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Kevin Kline

LINQ: Enabling or Entangling?

There’s been a lot of positive press for LINQ, such as the article about LINQ by Mike Otey at http://www.sqlmag.com/Article/ArticleID/48759/sql_server_48759.html.  You can also find lots of glowing reviews and info about LINQ by Troy Magennis at http://blog.aspiring-technology.com/.

 

I've been trying to figure out exactly how I feel about LINQ, along with several other developer-oriented technologies that Microsoft has launched over the years, such as CLR.  Ambivalence is the emotion that bubbles to the top most frequently.  It's pretty obvious to me that Transact-SQL is the red-headed step child within Microsoft's overall ranking of languages. 

 

One of the big problems I have with Microsoft’s approach is that it’s too tactical.  Every 2-3 years, Microsoft launches TNBT (“the next big thing”).  TNBT will make our code better, our developers faster, our applications more efficient, walk your dog, wash your cat, tie your shoelaces, end world hunger, and otherwise make everything better.  The only problem is that TNBT is usually put together by one subteam of a major group, such as the languages group inside of the SQL Server development team.  These small teams, while brilliant, often don’t get the top-down support to institute a major sweeping change to how things work.  Consequently, we get a feature set that, while useful, doesn’t give us everything we need to sweep out the old and introduce the new.

 

This sort of 50% solution manifests itself in a lot of different ways, usually by making some aspects of the development process better and other aspects worse.   My friend and fellow SQL Server MVP Andrew Kelly has an interesting blog post and subsequent comments at http://sqlblog.com/blogs/andrew_kelly/archive/2007/09/06/linq-to-the-rescue.aspx which strongly illustrates this idea.  Basically, (most) developers still don’t understand the basics of building an efficient database solution.  The thing that most improves database applications is proper planning and design.  But tools like LINQ and the entity framework most obviously help developers speed up development process, in effect encouraging even less planning and design than ever before.  A recipe for disaster?  Almost certainly.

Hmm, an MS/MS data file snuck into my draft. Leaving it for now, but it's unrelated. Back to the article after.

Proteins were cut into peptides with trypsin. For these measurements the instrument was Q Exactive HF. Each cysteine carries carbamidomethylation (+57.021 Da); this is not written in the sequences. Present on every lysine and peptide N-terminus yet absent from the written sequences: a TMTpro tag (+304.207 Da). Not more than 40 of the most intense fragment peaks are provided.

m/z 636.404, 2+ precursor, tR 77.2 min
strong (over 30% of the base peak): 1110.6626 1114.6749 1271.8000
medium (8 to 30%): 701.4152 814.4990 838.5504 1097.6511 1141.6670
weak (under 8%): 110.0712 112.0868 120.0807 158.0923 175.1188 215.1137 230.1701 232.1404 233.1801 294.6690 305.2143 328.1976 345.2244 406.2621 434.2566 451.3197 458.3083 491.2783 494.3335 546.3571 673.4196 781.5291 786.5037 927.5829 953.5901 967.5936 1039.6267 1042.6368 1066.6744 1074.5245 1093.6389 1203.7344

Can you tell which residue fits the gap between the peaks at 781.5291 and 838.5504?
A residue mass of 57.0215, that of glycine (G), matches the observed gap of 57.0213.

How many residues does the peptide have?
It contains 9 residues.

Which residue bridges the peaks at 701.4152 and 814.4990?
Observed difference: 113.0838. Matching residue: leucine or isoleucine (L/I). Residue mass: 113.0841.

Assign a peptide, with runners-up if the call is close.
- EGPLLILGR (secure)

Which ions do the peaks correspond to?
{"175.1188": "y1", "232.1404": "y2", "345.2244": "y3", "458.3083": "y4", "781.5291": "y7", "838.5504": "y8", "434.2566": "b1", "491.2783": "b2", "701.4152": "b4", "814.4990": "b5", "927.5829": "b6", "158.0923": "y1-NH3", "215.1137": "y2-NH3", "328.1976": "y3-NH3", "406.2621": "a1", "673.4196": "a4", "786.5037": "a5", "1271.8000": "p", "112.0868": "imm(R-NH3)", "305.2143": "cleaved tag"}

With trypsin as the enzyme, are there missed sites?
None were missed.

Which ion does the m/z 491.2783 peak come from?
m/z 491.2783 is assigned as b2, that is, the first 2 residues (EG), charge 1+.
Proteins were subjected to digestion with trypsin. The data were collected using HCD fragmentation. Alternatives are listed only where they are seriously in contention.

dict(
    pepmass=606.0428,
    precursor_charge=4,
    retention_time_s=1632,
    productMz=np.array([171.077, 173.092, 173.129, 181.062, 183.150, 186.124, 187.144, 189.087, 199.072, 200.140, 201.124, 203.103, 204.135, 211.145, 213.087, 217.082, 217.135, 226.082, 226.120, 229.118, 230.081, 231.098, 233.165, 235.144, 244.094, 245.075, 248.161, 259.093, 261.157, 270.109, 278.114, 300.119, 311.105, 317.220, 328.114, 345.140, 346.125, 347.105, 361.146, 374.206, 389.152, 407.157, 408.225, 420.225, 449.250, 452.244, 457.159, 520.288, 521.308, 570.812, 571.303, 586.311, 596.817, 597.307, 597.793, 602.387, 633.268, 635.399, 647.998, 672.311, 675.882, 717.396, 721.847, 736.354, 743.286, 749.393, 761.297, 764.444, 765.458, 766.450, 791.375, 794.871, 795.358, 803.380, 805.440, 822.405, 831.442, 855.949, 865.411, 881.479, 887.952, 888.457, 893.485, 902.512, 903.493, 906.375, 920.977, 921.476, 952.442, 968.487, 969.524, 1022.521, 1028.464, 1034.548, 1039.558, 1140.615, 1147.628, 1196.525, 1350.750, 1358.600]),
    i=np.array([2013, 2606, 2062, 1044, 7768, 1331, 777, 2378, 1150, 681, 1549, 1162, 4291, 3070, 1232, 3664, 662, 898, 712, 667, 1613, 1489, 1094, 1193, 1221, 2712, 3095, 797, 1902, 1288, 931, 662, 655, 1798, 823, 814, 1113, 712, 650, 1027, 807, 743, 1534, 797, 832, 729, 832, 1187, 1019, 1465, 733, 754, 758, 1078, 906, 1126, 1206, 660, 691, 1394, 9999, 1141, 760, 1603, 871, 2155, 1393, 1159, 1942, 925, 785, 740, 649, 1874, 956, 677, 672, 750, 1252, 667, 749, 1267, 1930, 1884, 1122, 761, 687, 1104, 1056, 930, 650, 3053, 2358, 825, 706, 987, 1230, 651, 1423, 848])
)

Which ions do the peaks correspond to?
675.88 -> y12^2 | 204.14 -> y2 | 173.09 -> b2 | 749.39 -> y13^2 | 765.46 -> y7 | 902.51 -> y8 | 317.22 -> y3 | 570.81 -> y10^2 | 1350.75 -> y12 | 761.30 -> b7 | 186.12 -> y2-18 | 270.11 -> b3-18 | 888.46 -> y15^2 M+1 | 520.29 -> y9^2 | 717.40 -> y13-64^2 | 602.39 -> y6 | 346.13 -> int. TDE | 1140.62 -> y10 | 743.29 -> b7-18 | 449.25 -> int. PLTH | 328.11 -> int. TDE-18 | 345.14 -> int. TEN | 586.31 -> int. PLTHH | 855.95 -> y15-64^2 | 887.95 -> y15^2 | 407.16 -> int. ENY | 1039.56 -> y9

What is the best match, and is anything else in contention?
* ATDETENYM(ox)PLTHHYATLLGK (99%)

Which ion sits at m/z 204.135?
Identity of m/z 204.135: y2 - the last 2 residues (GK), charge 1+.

I hate to think that the language that I’m best at is the most likely to lose overall support.  On the other hand, I’d love to get in on TNBT (“the next big thing”) while it’s still in its genesis.  However, figuring out what, exactly, they are planning to replace Transact-SQL with is yet to be seen since each new offering is, IMO, sadly lacking in value. 

 

As an administrator, I’m putting a lot of eggs into the PowerShell basket – the first major scripting/programming language in many years that I’m taking the time to get really good at.  However, I still don’t think we’ve hit TNBT in development languages and we probably won’t until Microsoft takes the time to convene a high-powered team composed of members from both the SQL Server and Visual Studio organizations.

 

Published Tuesday, December 23, 2008 2:49 PM by KKline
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The Bit Bucket (Greg Low) said:

Kevin Kline recently posted , wondering about the directions for LINQ. When people refer to LINQ, they're

December 23, 2008 5:33 PM
 

Armando Prato said:

I think the fundamental problem is that MS is trying too hard to make database programming "easy". Like you said, there's no substitute for proper design. In the rush to build a pretty application, the proper foundation is rarely laid down.  The database is more than a place to just stick data.  The database is your foundation and its data is the most critical component of your company.

December 23, 2008 8:45 PM